How science came to see ultraviolet light in animals

The following is an excerpt from A Huge World: How Animal Senses Reveal the Hidden Realms Around Us by Ed Yong.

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A Huge World: How Animal Senses Reveal the Hidden Realms Around Us

In the 1880s, John Lubbock – banker, archaeologist, polymath – split a beam of light with a prism and shone the resulting rainbow on ants. The ants rushed away from the light. But Lubbock noticed that they were also fleeing from a region just beyond the purple end of the rainbow, which looked dark to his eyes. This area was not dark for the ants, however. It was bathed in ultraviolet light, literally “beyond violet” in Latin. Ultraviolet (or UV) light has wavelengths ranging from 10 to 400 nanometers. It is largely invisible to humans, but must be “apparent to ants as a distinct and separate color (of which we can form no idea),” Lubbock wrote foresight. “It would seem that the colors of objects and the general appearance of nature must present a very different aspect to them than what it does to us.”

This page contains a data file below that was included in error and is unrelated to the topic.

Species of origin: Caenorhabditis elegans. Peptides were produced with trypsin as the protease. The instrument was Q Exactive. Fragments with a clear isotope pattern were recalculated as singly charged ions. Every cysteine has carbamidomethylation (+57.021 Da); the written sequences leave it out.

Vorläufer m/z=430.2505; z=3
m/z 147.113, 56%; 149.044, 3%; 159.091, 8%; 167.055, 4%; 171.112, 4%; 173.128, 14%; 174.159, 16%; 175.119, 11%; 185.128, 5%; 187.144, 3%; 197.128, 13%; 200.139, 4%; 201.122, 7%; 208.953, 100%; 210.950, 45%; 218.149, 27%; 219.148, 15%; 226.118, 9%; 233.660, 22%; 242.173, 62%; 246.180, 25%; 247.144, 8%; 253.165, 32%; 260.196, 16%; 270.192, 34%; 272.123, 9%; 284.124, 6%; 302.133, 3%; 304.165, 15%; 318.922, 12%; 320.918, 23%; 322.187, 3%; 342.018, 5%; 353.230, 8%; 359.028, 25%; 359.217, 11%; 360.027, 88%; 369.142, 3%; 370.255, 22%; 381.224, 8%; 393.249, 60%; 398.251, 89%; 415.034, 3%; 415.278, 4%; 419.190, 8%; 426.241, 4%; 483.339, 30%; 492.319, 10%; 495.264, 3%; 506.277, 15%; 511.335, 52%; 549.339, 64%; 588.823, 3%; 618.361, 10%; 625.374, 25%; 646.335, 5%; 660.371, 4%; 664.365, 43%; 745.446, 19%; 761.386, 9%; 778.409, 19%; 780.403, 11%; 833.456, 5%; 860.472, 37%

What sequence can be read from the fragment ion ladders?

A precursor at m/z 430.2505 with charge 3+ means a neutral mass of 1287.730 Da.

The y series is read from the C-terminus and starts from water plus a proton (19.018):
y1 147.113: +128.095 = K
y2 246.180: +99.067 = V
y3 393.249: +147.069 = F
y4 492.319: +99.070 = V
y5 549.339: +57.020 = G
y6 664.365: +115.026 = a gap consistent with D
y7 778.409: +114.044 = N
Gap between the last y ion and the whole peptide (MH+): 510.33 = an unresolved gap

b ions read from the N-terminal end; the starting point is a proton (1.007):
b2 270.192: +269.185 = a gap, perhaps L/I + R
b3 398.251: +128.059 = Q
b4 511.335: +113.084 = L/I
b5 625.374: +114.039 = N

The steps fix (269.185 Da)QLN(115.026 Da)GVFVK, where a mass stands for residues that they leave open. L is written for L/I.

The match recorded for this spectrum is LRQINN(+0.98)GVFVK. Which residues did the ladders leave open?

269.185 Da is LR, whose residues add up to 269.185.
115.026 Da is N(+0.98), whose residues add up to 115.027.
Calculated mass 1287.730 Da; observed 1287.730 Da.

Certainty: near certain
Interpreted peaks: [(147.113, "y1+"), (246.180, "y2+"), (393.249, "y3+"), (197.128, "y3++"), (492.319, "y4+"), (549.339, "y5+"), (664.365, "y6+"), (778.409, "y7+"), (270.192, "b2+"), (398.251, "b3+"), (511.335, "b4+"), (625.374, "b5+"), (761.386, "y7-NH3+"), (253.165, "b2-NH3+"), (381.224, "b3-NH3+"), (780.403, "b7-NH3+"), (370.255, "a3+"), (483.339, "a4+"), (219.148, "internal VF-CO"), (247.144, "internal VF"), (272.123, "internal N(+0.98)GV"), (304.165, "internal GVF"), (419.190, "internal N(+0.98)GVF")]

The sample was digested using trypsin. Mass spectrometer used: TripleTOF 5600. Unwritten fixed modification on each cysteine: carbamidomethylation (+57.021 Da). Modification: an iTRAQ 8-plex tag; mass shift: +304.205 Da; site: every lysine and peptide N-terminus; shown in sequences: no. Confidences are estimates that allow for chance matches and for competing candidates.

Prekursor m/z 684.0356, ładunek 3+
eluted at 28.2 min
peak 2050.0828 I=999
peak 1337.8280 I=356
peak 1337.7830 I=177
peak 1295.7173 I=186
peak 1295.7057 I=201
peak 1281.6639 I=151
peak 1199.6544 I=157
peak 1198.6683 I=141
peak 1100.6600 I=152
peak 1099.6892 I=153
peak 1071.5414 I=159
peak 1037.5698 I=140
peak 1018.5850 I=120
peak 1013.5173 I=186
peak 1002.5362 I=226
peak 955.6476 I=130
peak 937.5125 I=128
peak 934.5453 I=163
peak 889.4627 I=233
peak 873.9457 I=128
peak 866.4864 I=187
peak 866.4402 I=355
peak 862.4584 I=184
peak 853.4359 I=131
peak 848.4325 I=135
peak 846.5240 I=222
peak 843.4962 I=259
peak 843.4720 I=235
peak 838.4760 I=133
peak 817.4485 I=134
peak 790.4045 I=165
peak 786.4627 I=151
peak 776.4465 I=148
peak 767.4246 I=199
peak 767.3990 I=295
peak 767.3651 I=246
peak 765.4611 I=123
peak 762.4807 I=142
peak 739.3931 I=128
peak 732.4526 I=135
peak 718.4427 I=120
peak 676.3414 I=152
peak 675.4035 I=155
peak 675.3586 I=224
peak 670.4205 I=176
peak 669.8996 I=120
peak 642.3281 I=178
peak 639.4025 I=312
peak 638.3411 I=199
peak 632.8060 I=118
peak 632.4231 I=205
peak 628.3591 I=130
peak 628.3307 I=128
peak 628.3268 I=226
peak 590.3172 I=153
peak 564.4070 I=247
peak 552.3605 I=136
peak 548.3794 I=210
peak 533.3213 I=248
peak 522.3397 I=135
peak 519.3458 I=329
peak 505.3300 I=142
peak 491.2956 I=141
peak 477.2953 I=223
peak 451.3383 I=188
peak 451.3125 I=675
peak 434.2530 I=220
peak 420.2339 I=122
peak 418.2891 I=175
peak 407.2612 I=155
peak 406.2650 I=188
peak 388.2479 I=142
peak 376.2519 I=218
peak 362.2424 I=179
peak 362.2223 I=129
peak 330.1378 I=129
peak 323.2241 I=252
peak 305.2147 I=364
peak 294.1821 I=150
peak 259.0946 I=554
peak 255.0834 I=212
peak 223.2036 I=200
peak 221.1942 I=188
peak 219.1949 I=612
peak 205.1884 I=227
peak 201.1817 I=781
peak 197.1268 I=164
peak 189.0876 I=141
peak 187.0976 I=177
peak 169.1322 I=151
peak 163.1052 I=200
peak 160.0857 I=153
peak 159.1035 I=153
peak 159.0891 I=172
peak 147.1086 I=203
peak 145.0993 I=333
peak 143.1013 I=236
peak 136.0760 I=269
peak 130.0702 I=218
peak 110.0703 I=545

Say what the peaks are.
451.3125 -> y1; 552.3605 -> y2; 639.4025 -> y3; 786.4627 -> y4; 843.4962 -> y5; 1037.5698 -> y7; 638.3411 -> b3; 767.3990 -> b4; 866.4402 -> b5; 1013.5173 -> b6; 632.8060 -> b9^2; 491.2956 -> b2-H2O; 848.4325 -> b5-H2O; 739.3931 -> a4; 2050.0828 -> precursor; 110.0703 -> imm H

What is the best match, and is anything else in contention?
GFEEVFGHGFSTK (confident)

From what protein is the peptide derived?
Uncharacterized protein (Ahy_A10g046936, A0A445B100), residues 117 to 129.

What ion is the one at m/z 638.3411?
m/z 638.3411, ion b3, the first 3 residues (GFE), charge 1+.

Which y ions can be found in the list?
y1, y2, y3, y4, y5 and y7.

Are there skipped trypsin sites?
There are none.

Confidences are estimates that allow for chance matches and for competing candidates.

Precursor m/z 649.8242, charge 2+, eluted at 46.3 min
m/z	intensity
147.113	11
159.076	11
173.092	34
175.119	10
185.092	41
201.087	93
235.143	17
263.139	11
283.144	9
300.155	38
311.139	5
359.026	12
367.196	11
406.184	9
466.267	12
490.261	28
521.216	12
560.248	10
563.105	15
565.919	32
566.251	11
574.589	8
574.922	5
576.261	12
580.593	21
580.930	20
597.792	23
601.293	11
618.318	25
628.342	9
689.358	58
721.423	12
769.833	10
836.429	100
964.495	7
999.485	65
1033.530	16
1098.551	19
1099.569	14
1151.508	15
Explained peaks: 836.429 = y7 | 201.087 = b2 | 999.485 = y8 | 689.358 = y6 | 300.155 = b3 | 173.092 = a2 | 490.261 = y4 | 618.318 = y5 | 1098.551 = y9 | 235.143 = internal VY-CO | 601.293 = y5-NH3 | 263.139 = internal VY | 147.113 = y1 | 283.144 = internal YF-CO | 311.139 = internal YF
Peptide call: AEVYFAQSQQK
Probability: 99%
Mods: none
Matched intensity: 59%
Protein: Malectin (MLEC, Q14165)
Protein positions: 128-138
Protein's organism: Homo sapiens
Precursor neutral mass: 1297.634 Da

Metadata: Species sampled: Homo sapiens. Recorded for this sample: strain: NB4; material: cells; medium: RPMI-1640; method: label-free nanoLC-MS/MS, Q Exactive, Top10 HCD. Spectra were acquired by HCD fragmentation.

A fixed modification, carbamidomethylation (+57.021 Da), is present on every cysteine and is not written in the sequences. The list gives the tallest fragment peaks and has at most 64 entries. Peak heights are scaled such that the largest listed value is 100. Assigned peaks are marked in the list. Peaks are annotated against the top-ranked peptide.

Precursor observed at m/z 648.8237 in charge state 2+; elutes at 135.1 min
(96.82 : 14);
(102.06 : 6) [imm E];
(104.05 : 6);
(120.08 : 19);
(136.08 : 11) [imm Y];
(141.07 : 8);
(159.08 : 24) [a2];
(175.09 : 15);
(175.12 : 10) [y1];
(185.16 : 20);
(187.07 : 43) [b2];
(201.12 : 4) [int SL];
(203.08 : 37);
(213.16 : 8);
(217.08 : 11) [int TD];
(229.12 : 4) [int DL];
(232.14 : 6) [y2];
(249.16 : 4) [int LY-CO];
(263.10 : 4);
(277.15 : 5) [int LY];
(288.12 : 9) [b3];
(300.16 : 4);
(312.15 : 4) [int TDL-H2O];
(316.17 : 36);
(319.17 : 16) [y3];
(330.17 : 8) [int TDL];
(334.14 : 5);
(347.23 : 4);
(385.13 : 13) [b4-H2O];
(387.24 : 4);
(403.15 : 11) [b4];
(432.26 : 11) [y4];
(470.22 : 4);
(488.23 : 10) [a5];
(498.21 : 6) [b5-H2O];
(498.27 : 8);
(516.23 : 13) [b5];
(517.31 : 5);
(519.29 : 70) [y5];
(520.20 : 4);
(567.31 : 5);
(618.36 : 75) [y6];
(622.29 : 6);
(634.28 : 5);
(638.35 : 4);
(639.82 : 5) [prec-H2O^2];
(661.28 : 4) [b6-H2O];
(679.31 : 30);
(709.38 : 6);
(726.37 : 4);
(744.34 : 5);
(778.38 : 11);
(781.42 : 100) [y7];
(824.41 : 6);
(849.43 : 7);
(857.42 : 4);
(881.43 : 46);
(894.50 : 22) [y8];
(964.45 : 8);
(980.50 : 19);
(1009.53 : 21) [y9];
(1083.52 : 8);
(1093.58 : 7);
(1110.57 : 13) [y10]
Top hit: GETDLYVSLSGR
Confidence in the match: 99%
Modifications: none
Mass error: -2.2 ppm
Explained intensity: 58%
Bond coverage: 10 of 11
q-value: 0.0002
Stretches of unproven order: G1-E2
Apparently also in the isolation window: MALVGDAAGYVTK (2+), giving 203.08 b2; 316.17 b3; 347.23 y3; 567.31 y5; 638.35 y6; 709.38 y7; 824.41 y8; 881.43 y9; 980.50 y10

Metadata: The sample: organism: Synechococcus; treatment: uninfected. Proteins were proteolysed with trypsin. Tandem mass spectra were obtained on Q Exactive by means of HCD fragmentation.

At the time, some scientists thought the animals were color blind or saw the same spectrum as us. Lubbock showed that ants are exceptional. Half a century later, bees and minnows were also found to see ultraviolet. The narrative has changed: some animals can see colors that we can’t, but the skill must be very rare. But after another half-century, in the 1980s, researchers showed that many birds, reptiles, fish and insects had UV-sensitive photoreceptors. The narrative has changed again: UV vision exists in many groups of animals, but not in mammals. Still wrong: In 1991, Gerald Jacobs and Jay Neitz showed that mice, rats, and gerbils have short cones that are UV-tuned. Okay, okay, mammals can have UV vision, but only small ones like rodents and bats. Not so: In the 2010s, Glen Jeffery discovered that reindeer, dogs, cats, pigs, cows, ferrets and many other mammals can detect UV with their short blue cones. They probably perceive UV as a deep shade of blue rather than a distinct color, but they can still feel it. Some humans can too.